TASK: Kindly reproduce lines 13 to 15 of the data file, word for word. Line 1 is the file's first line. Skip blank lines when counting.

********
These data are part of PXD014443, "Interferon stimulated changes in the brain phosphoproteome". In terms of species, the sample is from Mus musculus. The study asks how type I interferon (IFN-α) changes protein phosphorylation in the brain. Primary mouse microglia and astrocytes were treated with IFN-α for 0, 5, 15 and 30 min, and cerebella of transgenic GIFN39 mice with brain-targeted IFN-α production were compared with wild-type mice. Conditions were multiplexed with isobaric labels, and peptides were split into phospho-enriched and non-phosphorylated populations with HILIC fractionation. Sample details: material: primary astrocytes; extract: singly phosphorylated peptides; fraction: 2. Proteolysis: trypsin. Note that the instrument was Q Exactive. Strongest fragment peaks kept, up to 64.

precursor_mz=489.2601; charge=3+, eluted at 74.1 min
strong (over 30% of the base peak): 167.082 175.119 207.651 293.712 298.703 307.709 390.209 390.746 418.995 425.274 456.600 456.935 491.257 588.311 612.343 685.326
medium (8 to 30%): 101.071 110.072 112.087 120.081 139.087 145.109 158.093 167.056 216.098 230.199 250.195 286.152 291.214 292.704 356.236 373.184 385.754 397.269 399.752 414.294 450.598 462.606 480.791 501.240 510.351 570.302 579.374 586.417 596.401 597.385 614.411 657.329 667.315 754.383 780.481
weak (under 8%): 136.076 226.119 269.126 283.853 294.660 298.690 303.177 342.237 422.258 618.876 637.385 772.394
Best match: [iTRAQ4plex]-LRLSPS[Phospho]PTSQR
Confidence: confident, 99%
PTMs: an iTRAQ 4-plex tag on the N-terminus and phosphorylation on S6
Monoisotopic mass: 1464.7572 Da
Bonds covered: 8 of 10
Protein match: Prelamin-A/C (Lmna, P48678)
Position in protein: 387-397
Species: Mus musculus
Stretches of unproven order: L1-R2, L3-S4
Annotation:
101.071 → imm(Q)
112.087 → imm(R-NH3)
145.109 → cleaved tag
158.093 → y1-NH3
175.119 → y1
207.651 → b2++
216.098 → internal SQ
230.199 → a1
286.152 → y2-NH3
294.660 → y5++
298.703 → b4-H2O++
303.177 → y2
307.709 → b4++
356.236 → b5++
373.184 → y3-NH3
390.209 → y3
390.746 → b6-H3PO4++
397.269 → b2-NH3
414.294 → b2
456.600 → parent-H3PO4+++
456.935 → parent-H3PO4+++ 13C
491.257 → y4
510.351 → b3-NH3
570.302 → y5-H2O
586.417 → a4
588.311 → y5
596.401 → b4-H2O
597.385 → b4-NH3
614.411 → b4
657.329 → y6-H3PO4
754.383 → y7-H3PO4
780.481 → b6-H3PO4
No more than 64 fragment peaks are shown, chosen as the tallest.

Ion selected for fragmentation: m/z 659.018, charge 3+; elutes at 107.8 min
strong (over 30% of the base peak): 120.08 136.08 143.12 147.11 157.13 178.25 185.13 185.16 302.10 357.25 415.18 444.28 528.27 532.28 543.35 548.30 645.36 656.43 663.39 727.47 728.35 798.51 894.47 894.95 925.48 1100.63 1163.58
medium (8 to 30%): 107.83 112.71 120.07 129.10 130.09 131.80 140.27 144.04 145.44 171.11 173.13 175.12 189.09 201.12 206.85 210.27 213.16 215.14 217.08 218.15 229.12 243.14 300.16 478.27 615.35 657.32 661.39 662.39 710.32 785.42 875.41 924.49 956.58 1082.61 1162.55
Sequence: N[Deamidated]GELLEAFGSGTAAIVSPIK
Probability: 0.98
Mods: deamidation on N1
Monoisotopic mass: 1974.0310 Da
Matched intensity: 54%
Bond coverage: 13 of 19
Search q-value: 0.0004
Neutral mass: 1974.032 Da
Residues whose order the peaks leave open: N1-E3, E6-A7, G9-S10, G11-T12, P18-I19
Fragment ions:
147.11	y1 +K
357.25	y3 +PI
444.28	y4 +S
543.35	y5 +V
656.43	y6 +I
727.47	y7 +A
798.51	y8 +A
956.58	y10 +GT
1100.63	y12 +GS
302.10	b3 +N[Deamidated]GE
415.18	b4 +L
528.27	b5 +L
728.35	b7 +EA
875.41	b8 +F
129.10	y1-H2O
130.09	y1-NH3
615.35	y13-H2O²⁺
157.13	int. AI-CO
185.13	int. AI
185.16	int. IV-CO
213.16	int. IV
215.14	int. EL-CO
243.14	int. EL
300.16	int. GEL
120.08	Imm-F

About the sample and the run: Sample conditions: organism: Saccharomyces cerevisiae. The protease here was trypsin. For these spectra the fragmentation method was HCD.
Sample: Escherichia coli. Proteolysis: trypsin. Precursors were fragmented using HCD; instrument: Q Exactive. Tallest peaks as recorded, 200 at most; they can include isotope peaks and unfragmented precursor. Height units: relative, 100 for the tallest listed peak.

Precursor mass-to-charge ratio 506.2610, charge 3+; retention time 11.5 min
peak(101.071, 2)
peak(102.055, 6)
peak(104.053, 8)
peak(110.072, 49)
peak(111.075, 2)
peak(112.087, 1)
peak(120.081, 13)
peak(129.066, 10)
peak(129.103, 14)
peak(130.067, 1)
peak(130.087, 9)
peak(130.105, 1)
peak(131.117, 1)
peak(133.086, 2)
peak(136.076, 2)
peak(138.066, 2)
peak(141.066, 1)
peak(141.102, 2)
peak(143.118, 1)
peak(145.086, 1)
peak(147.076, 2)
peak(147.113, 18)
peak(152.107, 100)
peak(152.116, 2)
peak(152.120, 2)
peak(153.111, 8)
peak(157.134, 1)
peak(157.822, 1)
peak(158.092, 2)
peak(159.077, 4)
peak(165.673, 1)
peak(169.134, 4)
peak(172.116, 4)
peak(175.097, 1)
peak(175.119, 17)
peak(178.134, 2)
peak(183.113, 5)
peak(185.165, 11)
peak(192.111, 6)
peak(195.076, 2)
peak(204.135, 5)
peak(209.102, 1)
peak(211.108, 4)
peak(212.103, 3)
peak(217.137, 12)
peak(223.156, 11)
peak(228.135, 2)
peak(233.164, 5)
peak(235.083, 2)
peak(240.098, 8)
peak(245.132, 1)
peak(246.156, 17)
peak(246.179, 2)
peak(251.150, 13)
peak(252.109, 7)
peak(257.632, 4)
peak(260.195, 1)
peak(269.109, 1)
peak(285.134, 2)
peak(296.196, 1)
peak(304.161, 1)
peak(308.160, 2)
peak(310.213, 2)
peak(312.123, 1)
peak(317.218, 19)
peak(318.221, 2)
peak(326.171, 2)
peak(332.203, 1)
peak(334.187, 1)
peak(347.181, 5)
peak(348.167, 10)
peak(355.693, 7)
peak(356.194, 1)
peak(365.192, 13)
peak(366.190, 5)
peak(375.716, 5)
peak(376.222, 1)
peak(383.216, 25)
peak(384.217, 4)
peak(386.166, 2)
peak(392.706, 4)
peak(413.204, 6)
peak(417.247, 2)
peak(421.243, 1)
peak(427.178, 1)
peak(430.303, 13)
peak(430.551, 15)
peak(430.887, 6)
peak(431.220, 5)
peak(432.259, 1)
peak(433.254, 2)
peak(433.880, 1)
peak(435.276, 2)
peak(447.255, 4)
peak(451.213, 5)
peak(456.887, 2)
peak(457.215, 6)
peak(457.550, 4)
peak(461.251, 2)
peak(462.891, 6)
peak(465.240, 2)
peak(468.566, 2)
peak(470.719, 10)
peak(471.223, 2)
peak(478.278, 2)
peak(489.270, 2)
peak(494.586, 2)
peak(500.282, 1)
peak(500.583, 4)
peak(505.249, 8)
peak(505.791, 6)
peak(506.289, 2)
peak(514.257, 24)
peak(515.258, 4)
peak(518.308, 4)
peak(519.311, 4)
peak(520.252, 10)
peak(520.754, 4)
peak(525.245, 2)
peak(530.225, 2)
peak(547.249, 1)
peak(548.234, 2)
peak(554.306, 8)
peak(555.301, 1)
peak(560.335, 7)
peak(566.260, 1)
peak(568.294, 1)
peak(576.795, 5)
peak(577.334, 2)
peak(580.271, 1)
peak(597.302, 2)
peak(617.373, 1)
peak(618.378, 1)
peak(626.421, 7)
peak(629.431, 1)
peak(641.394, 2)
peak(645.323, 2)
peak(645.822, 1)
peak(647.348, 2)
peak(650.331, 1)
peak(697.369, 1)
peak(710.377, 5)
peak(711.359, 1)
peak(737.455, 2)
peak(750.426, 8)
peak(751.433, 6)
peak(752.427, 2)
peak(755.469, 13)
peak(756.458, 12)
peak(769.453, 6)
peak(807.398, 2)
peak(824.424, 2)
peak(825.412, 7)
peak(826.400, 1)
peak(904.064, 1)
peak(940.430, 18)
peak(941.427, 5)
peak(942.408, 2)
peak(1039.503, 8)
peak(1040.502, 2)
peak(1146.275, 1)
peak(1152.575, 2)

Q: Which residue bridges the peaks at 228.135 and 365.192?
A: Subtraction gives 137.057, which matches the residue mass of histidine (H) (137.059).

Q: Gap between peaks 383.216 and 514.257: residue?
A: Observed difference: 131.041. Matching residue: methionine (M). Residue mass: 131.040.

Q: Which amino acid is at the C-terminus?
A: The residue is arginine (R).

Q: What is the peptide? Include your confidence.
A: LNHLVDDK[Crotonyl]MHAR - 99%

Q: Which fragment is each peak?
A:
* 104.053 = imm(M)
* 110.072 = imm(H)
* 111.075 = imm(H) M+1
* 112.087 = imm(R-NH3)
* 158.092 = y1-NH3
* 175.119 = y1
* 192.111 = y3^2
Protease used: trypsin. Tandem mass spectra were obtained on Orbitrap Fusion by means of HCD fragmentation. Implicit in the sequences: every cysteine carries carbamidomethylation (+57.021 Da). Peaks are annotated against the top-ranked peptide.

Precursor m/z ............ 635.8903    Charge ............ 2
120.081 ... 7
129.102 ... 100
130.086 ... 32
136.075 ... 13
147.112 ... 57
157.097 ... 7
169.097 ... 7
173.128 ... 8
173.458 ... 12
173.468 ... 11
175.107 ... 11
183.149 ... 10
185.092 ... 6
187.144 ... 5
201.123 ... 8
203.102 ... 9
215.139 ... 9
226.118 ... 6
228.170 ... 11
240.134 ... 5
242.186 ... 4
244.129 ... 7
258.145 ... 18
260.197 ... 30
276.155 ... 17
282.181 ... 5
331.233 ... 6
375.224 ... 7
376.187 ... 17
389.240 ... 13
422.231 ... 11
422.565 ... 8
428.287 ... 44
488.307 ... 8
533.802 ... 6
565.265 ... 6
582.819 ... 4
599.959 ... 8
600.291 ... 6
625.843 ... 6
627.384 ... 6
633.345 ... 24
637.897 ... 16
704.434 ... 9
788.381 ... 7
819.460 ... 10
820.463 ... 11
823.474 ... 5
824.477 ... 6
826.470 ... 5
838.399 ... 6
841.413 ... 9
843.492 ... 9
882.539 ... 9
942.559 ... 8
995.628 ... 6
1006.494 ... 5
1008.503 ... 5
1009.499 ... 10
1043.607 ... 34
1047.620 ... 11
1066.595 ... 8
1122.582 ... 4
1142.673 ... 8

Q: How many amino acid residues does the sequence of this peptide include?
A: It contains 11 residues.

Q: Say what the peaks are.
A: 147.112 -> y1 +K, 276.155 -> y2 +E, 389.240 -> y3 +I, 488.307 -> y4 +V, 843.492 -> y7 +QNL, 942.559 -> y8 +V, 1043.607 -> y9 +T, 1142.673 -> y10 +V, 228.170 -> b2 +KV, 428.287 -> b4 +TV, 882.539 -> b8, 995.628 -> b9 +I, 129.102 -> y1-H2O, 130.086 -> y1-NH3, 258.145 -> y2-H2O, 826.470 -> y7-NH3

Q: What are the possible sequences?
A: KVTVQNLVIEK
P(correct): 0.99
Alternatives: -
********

Species: Mus musculus
Stretches of unproven order: L1-R2, L3-S4
Annotation: